Here’s why silence is good for your brain and body

Unless you live in the middle of nowhere, chances are you live in a loud environment. Noise fills our waking moments from traffic, people, radio, news feeds, and just the general sounds of modern life. But too much noise can take a toll on your body. And new research is finding that silence is actually really good for your brain and body. Keep reading to learn why silence is good.

In his very popular 2006 study, Luciano Bernardi found that people entered into a state of relaxation while listening to musical tracks. But this relaxed state increased even more in the silence between each musical track.

Research had already established that when you first hear sound, neurons light up in the brain’s auditory cortex, but if the sound continues, these neurons stop reacting. So, quite accidentally, another scientist discovered what happened when silence, instead of sound, continued. What happened to the neurons then?

Imke Kirste found in her 2013 study that silence, rather than audible input, had a stronger effect on cell development in the brain’s memory region. As Kirste explains, “Silence is really helping the new generated cells to differentiate into neurons, and integrate into the system.”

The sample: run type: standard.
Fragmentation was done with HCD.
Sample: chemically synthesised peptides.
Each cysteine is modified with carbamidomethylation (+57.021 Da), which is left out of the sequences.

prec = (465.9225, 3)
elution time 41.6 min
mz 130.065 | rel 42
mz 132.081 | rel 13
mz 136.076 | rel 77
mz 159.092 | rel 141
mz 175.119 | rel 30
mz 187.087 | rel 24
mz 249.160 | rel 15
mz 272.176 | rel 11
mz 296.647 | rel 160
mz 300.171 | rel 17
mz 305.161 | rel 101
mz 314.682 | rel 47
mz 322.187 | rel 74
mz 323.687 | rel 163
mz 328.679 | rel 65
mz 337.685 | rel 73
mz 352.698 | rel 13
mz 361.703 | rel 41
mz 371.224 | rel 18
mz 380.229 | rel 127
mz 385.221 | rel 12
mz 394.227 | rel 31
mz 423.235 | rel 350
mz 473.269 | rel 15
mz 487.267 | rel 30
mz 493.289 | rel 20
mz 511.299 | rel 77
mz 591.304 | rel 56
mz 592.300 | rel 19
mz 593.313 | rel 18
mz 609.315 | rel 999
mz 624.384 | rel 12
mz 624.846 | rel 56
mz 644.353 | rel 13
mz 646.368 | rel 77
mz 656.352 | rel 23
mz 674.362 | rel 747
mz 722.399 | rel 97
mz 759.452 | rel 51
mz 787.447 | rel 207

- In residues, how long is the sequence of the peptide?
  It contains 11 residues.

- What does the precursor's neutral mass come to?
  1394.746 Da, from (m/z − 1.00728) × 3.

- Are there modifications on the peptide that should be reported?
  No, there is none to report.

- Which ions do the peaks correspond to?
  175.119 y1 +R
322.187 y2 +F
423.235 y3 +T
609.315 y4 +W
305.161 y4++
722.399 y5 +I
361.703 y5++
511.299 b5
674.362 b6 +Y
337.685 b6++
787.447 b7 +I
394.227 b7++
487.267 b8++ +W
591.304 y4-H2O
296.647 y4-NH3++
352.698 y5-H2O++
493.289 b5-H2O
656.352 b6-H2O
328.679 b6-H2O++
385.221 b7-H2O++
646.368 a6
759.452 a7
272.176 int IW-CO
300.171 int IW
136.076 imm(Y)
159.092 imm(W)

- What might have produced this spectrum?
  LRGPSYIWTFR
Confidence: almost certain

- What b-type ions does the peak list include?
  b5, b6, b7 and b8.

Therefore, along with lowering stress levels, silence can also help to support the growth of new brain cells, and in turn, healthy new neurons.

These studies examined outside noise and its impact on the brain and body. However, further research shows that focused attention and self-awareness can help quiet a perpetually active brain, and promote inner quiet and silence.

This in turn may also help to lower stress levels and increase brain cell and neuron production.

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